This past two weeks I’ve reread Letters to Malcolm: Chiefly on Prayer—I read it the first time in a public library, I think in high school—and finished C.S. Lewis’s narrative poems (I’d read Dymer and the Launcelot before but stalled out before The Nameless Isle and The Queen of Drum).

A few notes from Letters to Malcolm:

1. I loved Lewis’s way of turning all pleasure into adoration. This is a really, really lovely idea.

2. An outtake I’d been proud of (a passage that never made it into Duessa, which I posted here back when I started blogging) turned out to be very nearly plagiarized from this book. When I write something that strikes me as good and comes easily I should always ask whether it’s really mine.

In the passage I unwittingly copied, Lewis discusses how abstract statements about God are just as metaphorical as supposedly “naive” metaphors (such as “God lives in the sky and has a beard”) and how the naive metaphors are less dangerous. He quotes and alters Blake, commenting that while “to generalize” is not necessarily “to be an idiot” it is certainly “to be a finite mind”; all abstraction, he claims, is metaphorical.

3. Some of what CSL does with prayer is something I want to try to do with art: Try to get in touch with or come to terms with reality (or, in my case, uncertainty about reality)—where reality means not the shapes life usually takes in our minds but whatever lies beneath, understandable only (as Duessa discovers and Lewis observes) through metaphor, whether that metaphor be the language of abstract mathematics or pillars of light or sumptuous bedrooms.

Meanwhile, I learned (from The Collected Poetry of C.S. Lewis, which I just checked out from a local university library) that in his youth, before his conversion, Lewis wanted to be a great poet with single-minded passion. I feel frustrated and sad on his behalf. But I agree with the rest of posterity that Lewis’s prose is much, much more powerful than his poetry. I suspect some of this is my general philistinism—in An Experiment in Criticism, Lewis suggests that the unliterary reader wants a cliche to evoke feelings whereas the literary reader wants either more, better, more interesting description—or less. Lewis may, in these poems, offer “less,” and I’m not imaginative enough for that “less” to strike sparks. (I think this is a problem with me and George MacDonald too; MacDonald’s fairy tales have certainly stuck with me, but they catch and move me much, much less than Lewis’s prose or much contemporary genre fiction does because they all seem to flow in a vague, toothless dream). I suspect, too, that much of my objection to Lewis’s poems is that I know he was writing in the twentieth century, so I come expecting certain kinds of austerity and strangeness that aren’t there. I wish I could read him while genuinely mistaking him for a Romantic poet, because I think I might just like him enormously if I did. But I feel at least some small amount of faith that posterity and my instincts are right—C.S. Lewis’s poetry is….meh.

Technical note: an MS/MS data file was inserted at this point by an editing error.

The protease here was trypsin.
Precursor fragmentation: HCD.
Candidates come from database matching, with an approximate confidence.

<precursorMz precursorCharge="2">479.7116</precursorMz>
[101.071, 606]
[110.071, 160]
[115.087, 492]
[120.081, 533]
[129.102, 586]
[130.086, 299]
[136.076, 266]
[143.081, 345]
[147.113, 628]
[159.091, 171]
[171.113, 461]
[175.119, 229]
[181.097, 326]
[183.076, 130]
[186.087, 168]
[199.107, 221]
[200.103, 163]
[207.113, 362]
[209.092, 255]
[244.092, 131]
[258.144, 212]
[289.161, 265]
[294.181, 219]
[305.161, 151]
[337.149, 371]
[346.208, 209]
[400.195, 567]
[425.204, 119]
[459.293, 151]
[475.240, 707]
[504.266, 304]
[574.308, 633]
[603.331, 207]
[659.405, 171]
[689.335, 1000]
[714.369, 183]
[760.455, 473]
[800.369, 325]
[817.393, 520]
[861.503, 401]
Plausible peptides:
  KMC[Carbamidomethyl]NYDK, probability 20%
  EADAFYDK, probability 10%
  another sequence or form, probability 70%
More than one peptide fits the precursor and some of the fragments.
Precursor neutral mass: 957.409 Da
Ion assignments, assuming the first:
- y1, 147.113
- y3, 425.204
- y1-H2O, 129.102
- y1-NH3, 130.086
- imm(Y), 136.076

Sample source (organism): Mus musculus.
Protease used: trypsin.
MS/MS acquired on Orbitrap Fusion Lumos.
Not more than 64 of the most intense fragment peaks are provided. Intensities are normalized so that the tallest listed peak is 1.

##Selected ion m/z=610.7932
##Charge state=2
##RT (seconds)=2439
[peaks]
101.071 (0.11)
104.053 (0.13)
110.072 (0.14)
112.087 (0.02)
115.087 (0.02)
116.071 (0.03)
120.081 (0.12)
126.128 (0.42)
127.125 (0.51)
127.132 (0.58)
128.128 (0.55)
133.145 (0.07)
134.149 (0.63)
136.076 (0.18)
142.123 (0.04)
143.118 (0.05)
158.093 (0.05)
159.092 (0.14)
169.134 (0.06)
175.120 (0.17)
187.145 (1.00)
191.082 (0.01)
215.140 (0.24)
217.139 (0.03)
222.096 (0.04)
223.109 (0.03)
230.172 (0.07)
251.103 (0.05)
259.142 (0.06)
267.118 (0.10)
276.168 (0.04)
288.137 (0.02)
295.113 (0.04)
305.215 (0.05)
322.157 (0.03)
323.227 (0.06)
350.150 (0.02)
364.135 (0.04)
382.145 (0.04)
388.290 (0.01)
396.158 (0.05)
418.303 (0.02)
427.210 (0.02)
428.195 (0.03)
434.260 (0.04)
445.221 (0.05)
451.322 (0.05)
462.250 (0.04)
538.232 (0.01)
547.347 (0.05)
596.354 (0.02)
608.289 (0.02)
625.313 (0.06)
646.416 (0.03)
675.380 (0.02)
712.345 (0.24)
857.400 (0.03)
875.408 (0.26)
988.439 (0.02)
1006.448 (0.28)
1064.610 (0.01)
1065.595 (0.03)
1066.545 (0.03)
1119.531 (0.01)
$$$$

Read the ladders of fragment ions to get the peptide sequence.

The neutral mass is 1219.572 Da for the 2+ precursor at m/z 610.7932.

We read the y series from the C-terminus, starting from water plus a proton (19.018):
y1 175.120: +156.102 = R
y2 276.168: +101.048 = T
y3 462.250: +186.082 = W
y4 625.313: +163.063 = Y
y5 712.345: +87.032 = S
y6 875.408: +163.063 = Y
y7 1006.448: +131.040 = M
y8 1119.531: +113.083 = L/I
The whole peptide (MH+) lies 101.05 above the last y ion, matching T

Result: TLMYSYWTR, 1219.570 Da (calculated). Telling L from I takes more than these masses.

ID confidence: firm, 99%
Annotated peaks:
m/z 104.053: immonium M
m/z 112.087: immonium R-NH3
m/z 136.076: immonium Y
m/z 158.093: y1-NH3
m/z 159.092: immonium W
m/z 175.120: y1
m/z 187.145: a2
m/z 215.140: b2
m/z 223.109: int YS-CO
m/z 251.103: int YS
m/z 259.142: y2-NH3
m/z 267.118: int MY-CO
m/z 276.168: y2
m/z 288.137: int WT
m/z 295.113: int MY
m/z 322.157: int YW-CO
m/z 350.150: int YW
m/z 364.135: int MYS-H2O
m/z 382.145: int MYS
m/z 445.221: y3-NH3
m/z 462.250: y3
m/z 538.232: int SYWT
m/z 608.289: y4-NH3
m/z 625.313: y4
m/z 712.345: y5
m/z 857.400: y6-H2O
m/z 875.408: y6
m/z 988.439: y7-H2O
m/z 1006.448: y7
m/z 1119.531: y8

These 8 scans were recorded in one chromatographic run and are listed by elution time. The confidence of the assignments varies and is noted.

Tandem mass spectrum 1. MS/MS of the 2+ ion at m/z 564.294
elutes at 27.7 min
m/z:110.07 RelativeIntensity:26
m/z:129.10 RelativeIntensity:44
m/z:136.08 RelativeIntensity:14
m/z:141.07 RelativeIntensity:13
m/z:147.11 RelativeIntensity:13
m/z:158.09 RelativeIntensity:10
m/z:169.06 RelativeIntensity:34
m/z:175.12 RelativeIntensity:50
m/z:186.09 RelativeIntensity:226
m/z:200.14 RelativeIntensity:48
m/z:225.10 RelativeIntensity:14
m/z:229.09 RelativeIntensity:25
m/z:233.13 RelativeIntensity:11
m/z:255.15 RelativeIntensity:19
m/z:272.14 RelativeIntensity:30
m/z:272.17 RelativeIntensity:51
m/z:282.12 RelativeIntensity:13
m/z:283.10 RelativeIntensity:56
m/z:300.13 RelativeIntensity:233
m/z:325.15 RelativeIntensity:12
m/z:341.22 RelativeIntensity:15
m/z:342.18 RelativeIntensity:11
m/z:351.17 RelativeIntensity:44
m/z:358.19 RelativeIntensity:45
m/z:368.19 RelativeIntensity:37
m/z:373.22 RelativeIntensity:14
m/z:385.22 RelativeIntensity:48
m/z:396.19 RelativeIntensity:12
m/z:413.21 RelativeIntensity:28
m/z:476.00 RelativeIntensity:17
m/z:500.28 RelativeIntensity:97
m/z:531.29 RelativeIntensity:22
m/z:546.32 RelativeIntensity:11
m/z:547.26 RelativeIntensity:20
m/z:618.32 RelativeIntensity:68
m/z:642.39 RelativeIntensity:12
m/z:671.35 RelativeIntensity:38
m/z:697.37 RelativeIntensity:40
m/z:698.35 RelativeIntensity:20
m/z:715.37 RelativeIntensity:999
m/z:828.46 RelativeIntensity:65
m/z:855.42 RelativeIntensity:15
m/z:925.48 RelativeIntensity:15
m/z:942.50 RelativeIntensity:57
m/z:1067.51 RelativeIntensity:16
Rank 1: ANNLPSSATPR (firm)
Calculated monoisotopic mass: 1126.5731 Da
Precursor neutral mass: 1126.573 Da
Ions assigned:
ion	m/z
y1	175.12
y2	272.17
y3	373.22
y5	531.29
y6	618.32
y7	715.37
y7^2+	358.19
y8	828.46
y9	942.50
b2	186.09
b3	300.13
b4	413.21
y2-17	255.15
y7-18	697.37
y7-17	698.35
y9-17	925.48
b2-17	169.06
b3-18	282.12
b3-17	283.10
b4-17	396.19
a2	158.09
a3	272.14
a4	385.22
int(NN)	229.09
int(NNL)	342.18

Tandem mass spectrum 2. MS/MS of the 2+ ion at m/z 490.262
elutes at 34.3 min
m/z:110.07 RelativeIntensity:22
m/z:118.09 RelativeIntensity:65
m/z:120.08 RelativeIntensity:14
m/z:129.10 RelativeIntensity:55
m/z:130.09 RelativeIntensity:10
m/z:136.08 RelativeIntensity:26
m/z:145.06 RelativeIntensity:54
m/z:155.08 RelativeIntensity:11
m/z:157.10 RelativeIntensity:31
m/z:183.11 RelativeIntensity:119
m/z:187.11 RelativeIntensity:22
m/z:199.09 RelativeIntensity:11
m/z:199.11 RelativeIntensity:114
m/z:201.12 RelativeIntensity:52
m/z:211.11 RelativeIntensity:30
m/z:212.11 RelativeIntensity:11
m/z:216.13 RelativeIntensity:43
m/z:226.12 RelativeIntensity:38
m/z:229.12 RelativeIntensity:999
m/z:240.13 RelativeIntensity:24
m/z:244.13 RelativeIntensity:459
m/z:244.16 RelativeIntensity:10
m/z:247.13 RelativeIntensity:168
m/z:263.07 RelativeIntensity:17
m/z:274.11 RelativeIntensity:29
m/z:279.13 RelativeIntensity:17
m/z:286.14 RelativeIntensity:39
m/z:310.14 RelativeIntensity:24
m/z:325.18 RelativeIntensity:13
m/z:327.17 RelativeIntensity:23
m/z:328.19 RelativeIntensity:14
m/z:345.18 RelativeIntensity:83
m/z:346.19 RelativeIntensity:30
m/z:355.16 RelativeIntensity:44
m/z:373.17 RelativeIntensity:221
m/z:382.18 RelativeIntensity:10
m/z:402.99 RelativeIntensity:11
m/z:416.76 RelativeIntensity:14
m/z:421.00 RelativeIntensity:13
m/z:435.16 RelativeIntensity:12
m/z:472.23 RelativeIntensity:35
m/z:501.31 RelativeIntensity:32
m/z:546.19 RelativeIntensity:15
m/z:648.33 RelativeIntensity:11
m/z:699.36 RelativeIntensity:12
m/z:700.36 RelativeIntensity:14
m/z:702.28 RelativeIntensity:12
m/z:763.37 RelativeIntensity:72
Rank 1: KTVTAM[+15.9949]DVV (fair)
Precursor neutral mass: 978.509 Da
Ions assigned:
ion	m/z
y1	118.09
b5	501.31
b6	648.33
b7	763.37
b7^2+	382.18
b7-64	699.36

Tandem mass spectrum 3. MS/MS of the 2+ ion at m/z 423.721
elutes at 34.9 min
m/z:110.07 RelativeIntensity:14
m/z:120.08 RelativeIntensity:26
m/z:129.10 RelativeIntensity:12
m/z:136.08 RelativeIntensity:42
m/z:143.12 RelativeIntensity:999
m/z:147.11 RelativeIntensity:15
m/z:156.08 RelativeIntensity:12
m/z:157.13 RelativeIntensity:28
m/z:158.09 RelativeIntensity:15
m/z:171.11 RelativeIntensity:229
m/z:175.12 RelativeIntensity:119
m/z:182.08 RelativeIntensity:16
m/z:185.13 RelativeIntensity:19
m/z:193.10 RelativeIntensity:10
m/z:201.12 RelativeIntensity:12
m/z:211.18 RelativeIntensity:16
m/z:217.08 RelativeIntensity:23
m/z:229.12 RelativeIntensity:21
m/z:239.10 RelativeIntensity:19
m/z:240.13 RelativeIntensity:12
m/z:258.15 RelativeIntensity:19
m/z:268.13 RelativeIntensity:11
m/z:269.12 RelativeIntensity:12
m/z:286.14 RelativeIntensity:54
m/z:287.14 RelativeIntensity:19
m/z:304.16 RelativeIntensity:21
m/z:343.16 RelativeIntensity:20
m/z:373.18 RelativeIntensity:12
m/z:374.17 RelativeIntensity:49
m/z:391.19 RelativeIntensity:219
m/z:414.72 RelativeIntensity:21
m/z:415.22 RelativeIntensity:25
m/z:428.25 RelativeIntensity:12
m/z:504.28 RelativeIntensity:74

The Queen of Drum was my favorite poem in the book, and I especially liked the beginning, but the Christianity felt pasted-on in a way it rarely does in Lewis’s writing—I think, perhaps, because a significant part of his (and the reader’s) heart gets invested in the Queen’s view of things and because God is asking her to value her wild fae passion differently or less, rather than seeming (as God often does in Lewis’s writing, though I recognize it’s more complex really) to embody it. I finish the poem feeling, at least, more on her side rather than the Archbishop’s, and suspect that—perhaps—Lewis did too. I think that the Queen of Drum embodies a temptation, or what Lewis takes for a temptation, that is much more alluring to him than some of the others he takes on in his fiction. I think I, unlike Lewis’s editor, want The Queen of Drum to be longer and develop the situation more fully. I want a fuller emotional picture of the Archbishop and all he stands for—I want to see more of the glories of humility and obedience (not that it isn’t there—it just doesn’t feel real and organic enough). I want to see living thought on the topic. The passion associated with this conflict seems to me one that could yield a shattering poem and instead it makes merely an uncomfortable one. And, less philosophically, I want to know what becomes of Drum under the usurping general.

In the meantime, I am working on a wheel for my wordless June-themed Evernost zine:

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